Example: “That might be true for you, but it isn’t for me.”

Sweeping Generalisation

Applying a general rule too widely.

Example: “These boys are disruptive because they were raised by single mothers.”

Undistributed Middle

Assuming that because two things share characteristics that they are the same thing.

Example: “A scientific theory can be unproven. Evolution is a theory; therefore, evolution is an unproven idea.”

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Critical Thinking Logic & Reasoning Smart Thinking

Logical Fallacies: Cause and Effect

Circular Logic

A conclusion which relies on a premise which is based on the conclusion.

Example: “The Bible is the word of God – I know that because it says it in the Bible and it must be true because the Bible is the word of God.”

Denying the Antecedent

Assuming that a cause is based on the effect when there are multiple possible causes.

Example: “If you get a good degree, you’ll get a good job. If you don’t get a degree, you won’t get a good job.”

Ignoring a Common Cause

Claiming a link between 2 events, when there is a 3rd event which is likely to be the cause.

Example: “During the 60s  there was a sexual revolution, because of that people are dying of AIDS.”

Cum Hoc Ergo Propter Hoc

Claiming that 2 events that occur together must have a cause-effect relationship and assuming that correlation = cause.

Example: “Smart people wear glasses, so wearing glasses must make you smarter.”

Affirming the Consequent

Assuming that there’s only one explanation for an observation you’ve made.

Example: “Marriage usually results in children, so that’s why marriage exists.”

Post Hoc Ergo Propter Hoc

The claim that because one event followed another, it was caused by it. Another cause-effect fallacy.

Example: “Since Obama became president, ISIS has become more powerful. Therefore, Obama has caused the rise of ISIS.”

Two Wrongs Make a Right

If someone is wronged, then another wrong will cancel it out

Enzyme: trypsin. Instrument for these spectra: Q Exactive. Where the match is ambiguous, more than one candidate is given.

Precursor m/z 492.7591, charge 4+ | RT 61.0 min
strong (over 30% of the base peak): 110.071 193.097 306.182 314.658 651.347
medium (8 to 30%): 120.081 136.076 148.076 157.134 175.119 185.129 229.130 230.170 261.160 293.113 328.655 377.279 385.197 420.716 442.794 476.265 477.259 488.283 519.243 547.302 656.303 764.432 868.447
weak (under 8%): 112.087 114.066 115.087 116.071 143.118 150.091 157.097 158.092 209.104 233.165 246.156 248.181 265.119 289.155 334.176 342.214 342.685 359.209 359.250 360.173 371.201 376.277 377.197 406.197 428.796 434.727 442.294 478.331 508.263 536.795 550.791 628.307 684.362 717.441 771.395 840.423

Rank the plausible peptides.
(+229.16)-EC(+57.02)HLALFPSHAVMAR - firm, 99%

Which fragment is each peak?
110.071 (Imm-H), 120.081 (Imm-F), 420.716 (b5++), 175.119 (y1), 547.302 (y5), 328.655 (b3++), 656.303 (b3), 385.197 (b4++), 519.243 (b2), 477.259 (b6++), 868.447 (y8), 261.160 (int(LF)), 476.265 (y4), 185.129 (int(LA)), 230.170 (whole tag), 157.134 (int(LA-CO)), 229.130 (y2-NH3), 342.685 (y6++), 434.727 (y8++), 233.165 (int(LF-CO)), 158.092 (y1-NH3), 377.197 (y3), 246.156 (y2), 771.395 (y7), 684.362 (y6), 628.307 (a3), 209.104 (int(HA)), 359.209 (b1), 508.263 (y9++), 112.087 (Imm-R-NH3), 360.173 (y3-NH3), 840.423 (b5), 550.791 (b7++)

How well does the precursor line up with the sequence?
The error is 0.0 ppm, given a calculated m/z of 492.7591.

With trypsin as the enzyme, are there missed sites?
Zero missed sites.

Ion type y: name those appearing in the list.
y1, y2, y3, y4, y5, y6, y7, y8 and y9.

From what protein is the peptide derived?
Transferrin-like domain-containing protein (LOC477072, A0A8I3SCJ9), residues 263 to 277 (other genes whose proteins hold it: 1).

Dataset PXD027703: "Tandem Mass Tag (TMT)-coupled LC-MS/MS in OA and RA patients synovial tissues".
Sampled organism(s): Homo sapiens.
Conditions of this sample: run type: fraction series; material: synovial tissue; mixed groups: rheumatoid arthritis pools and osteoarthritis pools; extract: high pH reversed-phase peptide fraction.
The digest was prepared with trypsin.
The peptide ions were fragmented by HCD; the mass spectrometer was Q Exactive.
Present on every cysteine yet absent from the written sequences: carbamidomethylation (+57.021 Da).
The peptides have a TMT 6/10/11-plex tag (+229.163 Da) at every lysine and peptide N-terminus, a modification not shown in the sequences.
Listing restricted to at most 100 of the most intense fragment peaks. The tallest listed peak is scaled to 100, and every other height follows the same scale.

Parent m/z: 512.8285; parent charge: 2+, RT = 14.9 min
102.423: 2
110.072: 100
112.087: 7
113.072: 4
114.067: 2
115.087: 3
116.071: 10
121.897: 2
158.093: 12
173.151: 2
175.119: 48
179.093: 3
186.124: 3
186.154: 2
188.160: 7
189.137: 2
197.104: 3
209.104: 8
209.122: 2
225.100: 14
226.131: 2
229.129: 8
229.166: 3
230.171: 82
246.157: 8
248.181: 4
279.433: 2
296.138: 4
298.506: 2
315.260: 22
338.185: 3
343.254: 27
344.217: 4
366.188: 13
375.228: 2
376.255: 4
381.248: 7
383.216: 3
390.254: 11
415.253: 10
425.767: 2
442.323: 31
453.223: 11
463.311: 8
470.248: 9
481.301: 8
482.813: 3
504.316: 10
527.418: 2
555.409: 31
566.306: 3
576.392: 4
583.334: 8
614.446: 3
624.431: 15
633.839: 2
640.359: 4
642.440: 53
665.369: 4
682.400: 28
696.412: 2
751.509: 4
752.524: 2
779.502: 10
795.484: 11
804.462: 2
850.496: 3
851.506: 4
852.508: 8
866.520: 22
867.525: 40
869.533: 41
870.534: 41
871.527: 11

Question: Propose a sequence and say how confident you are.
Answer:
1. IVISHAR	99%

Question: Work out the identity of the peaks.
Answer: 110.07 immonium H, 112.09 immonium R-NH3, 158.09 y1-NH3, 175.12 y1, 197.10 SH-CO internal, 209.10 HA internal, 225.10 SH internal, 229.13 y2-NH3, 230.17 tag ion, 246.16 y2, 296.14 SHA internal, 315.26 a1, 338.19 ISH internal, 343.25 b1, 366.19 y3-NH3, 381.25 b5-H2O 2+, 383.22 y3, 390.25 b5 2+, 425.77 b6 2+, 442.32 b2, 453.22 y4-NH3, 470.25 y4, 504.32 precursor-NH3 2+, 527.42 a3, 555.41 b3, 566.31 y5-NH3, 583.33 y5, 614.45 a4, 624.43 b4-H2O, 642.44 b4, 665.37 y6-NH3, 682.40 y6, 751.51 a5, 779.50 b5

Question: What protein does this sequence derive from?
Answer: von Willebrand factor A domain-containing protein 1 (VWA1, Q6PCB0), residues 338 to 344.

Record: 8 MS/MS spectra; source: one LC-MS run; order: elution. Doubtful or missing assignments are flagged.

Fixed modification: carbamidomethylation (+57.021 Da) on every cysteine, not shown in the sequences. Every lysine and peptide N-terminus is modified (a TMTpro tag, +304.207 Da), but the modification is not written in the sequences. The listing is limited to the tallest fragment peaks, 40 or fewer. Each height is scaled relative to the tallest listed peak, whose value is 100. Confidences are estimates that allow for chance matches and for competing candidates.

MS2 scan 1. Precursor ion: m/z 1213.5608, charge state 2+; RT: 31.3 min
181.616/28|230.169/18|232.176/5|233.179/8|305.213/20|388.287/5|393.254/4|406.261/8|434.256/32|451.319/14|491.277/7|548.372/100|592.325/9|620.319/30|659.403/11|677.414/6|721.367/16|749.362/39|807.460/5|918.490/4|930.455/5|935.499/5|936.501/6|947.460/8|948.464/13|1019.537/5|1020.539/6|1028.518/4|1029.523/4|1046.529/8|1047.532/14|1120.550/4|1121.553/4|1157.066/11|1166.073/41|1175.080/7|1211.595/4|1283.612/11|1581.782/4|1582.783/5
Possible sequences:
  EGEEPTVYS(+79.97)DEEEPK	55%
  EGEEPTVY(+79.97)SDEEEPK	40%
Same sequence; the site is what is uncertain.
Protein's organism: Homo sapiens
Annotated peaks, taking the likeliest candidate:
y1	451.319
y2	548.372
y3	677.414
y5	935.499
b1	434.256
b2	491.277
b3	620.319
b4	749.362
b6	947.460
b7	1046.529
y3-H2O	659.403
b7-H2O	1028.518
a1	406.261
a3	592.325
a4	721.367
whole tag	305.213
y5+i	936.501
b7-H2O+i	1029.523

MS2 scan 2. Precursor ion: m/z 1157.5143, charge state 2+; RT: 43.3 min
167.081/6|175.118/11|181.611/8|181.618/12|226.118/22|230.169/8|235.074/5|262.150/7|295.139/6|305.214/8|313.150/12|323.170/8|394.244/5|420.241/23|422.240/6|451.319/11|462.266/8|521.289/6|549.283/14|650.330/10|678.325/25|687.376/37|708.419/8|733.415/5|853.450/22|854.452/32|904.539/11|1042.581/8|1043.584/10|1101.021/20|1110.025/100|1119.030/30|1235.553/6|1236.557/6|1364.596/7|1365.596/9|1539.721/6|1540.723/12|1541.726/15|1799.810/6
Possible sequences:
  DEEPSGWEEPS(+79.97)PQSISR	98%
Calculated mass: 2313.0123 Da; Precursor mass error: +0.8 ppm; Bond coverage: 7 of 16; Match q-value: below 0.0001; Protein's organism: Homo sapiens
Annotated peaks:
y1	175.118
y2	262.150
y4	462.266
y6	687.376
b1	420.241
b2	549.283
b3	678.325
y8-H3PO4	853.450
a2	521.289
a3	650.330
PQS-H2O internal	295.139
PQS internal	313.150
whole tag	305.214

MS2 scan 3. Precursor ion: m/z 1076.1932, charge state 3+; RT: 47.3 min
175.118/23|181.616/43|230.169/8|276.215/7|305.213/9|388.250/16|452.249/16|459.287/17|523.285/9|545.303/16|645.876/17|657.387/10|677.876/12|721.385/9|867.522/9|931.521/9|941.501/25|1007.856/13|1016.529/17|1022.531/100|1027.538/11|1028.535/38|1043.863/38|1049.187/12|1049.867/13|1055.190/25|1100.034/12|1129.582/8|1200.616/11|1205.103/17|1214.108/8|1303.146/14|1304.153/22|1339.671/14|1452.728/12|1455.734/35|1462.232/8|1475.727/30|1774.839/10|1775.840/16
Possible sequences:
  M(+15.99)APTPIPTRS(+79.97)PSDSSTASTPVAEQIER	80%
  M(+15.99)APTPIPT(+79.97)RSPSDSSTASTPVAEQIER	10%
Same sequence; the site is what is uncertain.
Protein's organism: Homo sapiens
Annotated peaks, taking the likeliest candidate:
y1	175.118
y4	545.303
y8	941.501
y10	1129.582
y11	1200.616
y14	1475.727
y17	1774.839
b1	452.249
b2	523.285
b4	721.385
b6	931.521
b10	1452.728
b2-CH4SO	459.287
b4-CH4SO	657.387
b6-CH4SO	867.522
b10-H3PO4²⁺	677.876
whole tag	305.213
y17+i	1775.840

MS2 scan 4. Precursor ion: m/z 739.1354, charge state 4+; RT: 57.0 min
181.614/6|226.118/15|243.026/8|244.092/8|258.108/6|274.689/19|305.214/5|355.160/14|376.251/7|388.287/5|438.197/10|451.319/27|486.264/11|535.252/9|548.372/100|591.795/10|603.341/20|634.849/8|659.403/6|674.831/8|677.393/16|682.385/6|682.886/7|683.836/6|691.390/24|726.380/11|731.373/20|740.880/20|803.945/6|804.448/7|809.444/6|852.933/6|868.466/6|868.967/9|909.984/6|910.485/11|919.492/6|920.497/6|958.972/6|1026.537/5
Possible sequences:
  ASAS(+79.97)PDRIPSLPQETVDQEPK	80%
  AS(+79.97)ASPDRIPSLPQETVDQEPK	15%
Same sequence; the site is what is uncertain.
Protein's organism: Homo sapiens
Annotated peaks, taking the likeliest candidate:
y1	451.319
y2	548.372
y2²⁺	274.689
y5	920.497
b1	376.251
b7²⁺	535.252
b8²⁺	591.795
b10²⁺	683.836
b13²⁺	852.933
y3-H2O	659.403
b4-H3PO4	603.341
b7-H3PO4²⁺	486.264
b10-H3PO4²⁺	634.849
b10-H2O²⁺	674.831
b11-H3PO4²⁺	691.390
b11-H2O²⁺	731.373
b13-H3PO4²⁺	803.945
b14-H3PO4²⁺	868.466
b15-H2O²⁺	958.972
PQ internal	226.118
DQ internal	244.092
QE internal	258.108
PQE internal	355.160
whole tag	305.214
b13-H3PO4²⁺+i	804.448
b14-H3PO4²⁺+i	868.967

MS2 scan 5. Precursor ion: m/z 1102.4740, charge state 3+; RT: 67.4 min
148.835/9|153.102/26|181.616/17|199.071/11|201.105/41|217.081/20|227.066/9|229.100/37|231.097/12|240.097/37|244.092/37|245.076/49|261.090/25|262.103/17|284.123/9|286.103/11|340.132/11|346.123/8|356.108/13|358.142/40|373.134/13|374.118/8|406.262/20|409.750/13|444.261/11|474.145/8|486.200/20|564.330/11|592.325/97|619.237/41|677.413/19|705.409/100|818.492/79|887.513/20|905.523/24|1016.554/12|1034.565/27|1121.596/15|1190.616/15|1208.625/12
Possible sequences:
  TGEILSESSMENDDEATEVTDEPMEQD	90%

Example: “They killed 100 of our soldiers, so we need to kill 100 of their soldiers to make it right.”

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Critical Thinking Logic & Reasoning Smart Thinking

Logical Fallacies: Manipulating Content

Converse to attacking a person or group to discredit their argument, manipulating content takes a person’s argument and twists it into something entirely different or to manipulate your argument to make it appear more persuasive.

Confirmation Bias

When you cherry pick evidence which confirms your existing beliefs, but ignore all evidence to the contrary as erroneous or irrelevant.

Example: Paying more attention to the 5 studies which show a link between vaccines and autism than the 1,000+ studies which disprove any link.

Suppressed Evidence

The deliberate neglect of relevant evidence/information which counters your own argument.

Example: “Iraq has weapons of mass destruction and so we should invade.” This ignores the reports that show no evidence of such weapons.

Biased Generalising

Using an unrepresentative sample of people to bolster your argument.

Example: “75% of people would vote for Bernie Sanders” Based on a poll only of students.

Ad Hoc Rescue

Trying to protect a belief or idea by revising the argument each time a flaw is found.

Example: “Apart from the freedom to live in any EU country, the millions of jobs it sustains, increased security, strong business links, lower import costs and greater political influence,  what has the European Union ever done for us?”

False Dilemma

Positioning two options as the only two options and deliberately hiding or suppressing alternatives.

Example: “You have to choose between the Republicans or the Democrats.”

Misleading Vividness

By describing a situation in detail, even if that situation is rare or unlikely in order to convince that it is more of a problem that it truly is.

Example: “After gay marriage was legalised, school libraries now stock same-sex literature. This means that primary school children are exposed to gay fairy tales and books which promote a gay lifestyle”.

Red Herring

Intentional introduction of irrelevant material to distract from the argument and alter the conclusion.

Example: “The Prime Minister doesn’t need to disclose his tax returns. After all, there are corporations who have billions of pounds in unpaid tax.”

Slippery Slope

The assumption that a single small step in one direction will lead to an inevitable chain of increasingly worse events.

Example: “If we introduce stricter gun control, the government will be more controlling and we’ll be living in a dystopian country”.

Unfalsifiability

Suggesting a claim or argument that is impossible to prove false, purely because there is no way to check it’s validity.

Example: “He is a Prophet and speaks the message of God.”